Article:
This is the second pipe I’ve tackled from my recent auction lot. It is a Dunhill Shell Briar which met a horrible, Anne Boleyn-esque fate – off with its head! I’m guessing most of the auction lot came from the same estate, as no less than four of the 17 pipes had similar injuries. Was the previous owner fond of knocking the dottle out against a wall a bit too fiercely? Or perhaps these pipes were the victims of a not so subtle campaign to “encourage” someone to quit the pipe altogether? We’ll never know for sure.
What I do know it that the bowl had broken off the shank and had been poorly repaired. The glue joints were uneven, and the pieces of the stummel were out of alignment with each other, leaving the pipe misshapen and awkward looking, like a broken arm that has been incorrectly set and allowed to heal. The pipe was also missing its original “white dot” stem, although the replacement stem was well made and fit well in the shank.
The factory stampings were not in good shape, as the break and subsequent repair ran through the middle of them, but there was enough left to readily identify the pipe as a Dunhill Shell Briar. After a bit of twisting and turning under a good light, I was able to read most of the stamping, and a bit of research online filled in the blanks: “39 (or perhaps 59) F/T” then “Dunhill” over “Shell Briar” followed by “Made in” over “England”, “3” (in a circle) and “S”.
According to a list published on RebornPipes.com compiled by Eric Boehm, (http://rebornpipes.com/2012/11/01/dunhill-pipe-shapes-collated-by-eric-w-boehm/), there are two possibilities for this pipe’s provenance. If it is a 39 F/T, my Dunhill Shell Briar was made in either 1950 or 1969 and originally came with a saddle stem, not the tapered stem that came with it. If the stamping is 59 F/T, this pipe came with a tapered stem like the replacement that came with it, and was offered in three production years – 1928, 1950 and1969. Dunhill used a date code stamp located after the word “England” to indicate year of manufacture. Unfortunately for me, that part of the stamping is worn away on this pipe, so accurate dating is now impossible. Suffice to say, this Dunhill has been around for a while, and was clearly well used and loved enough to repair when it broke.
Here are a few pics of the stummel, the replacement stem having been removed and set aside. The whitish band of old glue is clearly visible. Also notice the bulge in the shank in the second pic, caused by misaligned pieces.
Based on it’s poor condition and replacement stem, I decided that I had nothing to lose by attempting to restore this pipe to at least a measure of its former usefulness if not glory. My course thus set, I dropped the stummel into an alcohol bath and the stem into an Oxyclean bath to start the cleaning process. The stem didn’t need much more than a quick wipe and a good internal cleaning with pipe cleaners and alcohol to remove the traces of use. The stummel was an entirely different story, however; when I removed it from the alcohol bath and started cleaning it, this is what happened:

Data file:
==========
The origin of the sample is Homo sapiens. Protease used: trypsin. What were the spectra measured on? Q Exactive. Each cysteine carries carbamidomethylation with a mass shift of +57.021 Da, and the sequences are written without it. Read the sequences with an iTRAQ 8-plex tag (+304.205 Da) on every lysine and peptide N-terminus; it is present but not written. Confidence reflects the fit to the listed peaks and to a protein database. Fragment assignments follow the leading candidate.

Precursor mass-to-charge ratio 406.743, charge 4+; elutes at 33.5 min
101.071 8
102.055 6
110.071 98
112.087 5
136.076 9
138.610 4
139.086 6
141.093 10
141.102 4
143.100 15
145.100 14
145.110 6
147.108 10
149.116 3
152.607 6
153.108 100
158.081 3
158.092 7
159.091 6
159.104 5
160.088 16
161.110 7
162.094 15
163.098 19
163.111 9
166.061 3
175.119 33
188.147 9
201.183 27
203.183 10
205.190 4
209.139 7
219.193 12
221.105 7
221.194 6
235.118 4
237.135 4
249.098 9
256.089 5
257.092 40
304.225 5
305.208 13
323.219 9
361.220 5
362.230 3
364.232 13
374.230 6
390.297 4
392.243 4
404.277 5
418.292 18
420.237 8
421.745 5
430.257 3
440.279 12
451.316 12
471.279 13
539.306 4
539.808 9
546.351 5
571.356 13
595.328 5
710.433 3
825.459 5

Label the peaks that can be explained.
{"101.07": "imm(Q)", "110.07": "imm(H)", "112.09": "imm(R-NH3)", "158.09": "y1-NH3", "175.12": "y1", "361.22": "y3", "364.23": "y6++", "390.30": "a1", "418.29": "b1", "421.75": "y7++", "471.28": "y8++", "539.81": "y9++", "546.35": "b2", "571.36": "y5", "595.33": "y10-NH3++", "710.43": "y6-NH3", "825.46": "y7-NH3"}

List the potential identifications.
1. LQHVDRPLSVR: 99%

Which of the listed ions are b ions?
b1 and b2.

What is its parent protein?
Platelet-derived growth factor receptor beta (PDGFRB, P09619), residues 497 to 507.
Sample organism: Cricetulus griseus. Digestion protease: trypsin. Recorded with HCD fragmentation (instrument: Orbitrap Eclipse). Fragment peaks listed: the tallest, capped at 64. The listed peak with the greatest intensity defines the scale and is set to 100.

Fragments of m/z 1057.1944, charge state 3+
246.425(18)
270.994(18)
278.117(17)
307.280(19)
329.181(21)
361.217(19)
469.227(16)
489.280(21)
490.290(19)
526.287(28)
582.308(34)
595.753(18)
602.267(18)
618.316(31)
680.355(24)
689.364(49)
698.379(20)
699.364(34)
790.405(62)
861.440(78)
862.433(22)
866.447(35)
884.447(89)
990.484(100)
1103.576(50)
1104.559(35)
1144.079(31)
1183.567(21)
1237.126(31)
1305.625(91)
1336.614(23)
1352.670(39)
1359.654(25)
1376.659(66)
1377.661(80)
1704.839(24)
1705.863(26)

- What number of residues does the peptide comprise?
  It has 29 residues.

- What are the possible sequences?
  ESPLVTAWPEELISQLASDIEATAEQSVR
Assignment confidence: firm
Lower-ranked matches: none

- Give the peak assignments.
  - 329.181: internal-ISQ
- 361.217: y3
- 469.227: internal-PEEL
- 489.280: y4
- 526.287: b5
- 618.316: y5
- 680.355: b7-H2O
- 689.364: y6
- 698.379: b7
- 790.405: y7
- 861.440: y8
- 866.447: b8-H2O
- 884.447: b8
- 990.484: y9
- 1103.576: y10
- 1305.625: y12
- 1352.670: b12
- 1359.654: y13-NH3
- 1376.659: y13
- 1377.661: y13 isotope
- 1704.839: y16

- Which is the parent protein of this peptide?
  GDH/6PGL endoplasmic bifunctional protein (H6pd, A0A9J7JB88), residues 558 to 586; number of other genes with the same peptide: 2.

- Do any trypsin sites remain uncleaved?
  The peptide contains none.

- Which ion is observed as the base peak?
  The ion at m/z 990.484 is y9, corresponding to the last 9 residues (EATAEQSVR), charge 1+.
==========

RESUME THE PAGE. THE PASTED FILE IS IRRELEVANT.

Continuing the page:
The original repair was evidently done using some form of wood glue, which the alcohol bath softened to the point of failure. Now I was faced with trying to piece the pipe back together and make it not only functional but also look as good as I could. Challenge accepted!
I used my smallest precision screwdriver as a makeshift pick to remove as much of the softened old glue as I could. When I had both sides of the break clean, it was evident that the original repair had been destined to fail. There were small pieces missing from the broken ends, which meant that the glue had to fill some relatively large gaps. As any woodworker will tell you, wood glue is not the glue of choice for this application.
The parts cleaned up:
After ruminating for a bit about adhesive options, I settled on JB Kwik, the fast-setting version of JB-Weld. JB-Kwik is a steel-reinforced heat-resistant epoxy that sets in 6 minutes and cures in a few hours. It can fill gaps while maintaining its bonding strength, and most importantly, it dries to a stable, inert compound safe for use on pipes.
I quickly mixed up a small amount of JB-Kwik, and applied a good coat to both surfaces of the break. I pressed them together, carefully lining up the pieces to ensure a straight airway, and held them together for a few minutes until the epoxy began to set. I then used the end of a wooden skewer to shape the epoxy on the outside of the stummel and remove the excess. Here are a few pics of the repair after the JB-Kwik set up. The second and last pictures in particular show how much of a gap the adhesive was required to fill.